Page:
Ron Viola, a Distinguished University Professor at the University of Toledo, still remembers the moment he realized how sorely needed his research on the rare Canavan disease would be. He had just been awarded an NIH grant when the mother of a Canavan disease patient reached out to him, eager to know how his work might help her daughter. “What that told me is that these families are desperate for any progress at all to be made,” he says. Today, Viola continues to make good on the hope his grant first offered to those families so many years ago.
Canavan disease is a devastating and rare genetic neurological disorder. While affected babies appear healthy at first, severe symptoms associated with abnormal brain development typically occur in the first 6 months and most patients will succumb to life-threatening complications by the age of 10. There is no treatment or cure for Canavan disease, but scientists like Viola are working diligently to change that.
Viola built his career on studying enzymes: how they work, why they cause disease, and what can be done to replace or inhibit them to restore health. More than a decade ago, he read an article about Canavan disease. Though he’d never heard of it before, he was intrigued. The disease had already been traced back to a single gene, and it was the defective enzyme encoded by that aberrant gene that led to the disease phenotype.
Since then, Viola’s lab has contributed to a number of leaps forward in scientists’ understanding of how the disease works. Originally associated with a single enzyme that leads to insufficient levels of acetate in the brain, researchers now know that a second enzyme is pivotal as well. Working with collaborators, Viola and his research team solved the structure of the first enzyme and helped with experiments to test whether enzyme replacement therapy might alleviate developmental problems in a mouse model. Now, his group is focused on the second enzyme, N-acetylaspartate transferase. It’s an extremely challenging membrane-bound enzyme — difficult to solubilize and purify, with an unknown structure. It leads to an accumulation of a specific amino acid in the brains of Canavan disease patients and appears to be just as important to the disease progression as the first faulty enzyme.
But thanks to a collaboration with Atomwise, Viola and his team have made dazzling progress. “Unlike most of the projects Atomwise runs, we don’t have a structure for our target enzyme,” Viola says. The company’s sophisticated AI technology, called AtomNet®, was able to build a model of what the enzyme looks like and predict the binding site. With that information, the AtomNet® technology was able to screen large chemical libraries for compounds that could potentially inhibit the enzyme by docking to the site. “Having a known structure dramatically improves your chances of success for this kind of screen,” Viola says. “It would not have surprised me if none of the suggested compounds acted as inhibitors.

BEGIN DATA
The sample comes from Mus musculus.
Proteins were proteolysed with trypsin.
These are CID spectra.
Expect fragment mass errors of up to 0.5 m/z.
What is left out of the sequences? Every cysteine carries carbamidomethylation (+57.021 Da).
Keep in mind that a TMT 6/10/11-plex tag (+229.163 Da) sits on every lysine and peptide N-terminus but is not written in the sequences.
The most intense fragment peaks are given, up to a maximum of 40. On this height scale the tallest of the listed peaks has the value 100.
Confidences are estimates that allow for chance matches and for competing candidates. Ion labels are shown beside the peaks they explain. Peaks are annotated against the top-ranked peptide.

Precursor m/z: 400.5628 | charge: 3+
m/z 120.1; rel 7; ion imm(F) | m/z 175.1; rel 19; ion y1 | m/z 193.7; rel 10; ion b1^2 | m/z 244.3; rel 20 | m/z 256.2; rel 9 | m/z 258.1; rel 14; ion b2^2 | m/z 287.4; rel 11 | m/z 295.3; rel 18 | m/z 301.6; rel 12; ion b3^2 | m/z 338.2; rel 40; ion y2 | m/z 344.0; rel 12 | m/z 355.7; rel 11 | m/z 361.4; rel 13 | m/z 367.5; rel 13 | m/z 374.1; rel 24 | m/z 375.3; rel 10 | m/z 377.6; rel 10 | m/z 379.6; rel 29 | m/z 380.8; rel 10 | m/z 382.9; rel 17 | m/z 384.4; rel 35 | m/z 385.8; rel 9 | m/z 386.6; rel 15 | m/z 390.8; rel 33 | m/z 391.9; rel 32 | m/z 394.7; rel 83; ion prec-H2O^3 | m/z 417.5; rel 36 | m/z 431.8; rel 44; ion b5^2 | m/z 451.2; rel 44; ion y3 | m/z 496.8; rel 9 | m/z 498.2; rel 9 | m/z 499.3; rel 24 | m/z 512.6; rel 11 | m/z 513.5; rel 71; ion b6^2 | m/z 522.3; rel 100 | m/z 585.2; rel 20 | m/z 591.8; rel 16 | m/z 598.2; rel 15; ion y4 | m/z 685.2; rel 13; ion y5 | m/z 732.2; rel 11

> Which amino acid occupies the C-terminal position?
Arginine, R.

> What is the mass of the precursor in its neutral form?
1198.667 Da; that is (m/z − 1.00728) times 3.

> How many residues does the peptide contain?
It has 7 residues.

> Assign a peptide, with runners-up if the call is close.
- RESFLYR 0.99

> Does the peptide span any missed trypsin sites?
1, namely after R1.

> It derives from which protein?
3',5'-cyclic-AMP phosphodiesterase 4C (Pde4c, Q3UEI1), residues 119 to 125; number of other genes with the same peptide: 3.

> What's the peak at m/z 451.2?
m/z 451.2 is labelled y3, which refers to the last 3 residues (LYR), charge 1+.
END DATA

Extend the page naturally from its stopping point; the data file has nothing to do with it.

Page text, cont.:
As it turns out, though, Viola was in for a surprise. Of the sixty or so compounds predicted to bind to this enzyme out of a library of over 7 million
compounds that were examined — based solely on a computationally predicted structure — five of them proved to be effective inhibitors when Viola’s team ran the functional tests. “The AI tool was able to fill in the gaps from a completely unknown structure,” he says. Using those five compounds as guides, Atomwise ran a new screen to look for similar compounds. Now, Viola and his team have “a total of about a dozen compounds that seem to be pretty good inhibitors of this enzyme,” he notes.
While promising, there’s more work to do before any of these compounds can move closer to medical use. Viola’s team is mapping out the strategy to move forward, which includes comparing structures and relative potencies of the compounds and identifying the elements of each compound that seem most important for inhibiting the enzyme. Eventually, this information will help push forward the best candidates into preclinical studies.
“There are still a lot of challenges for delivery and timing,” Viola says. “But we are definitely getting closer now to thinking about potential therapies for treatment.”
Adrian Stecula, Muhammad S. Hussain, and Ronald E. Viola. Discovery of Novel Inhibitors of a Critical Brain Enzyme Using a Homology Model and a Deep Convolutional Neural Network, Journal of Medicinal Chemistry (2020), https://pubs.acs.org/doi/10.1021/acs.jmedchem.0c00473
The AIMS Award program, started in 2017, is designed to support promising researchers with resources that will help advance their work. AIMS Awards target research focused on finding solutions for complex human health conditions. To date, Atomwise has funded 5 rounds of AIMS Awards, completing over 100 collaborative projects and accepting over 775 projects into the program. Applications are accepted anytime.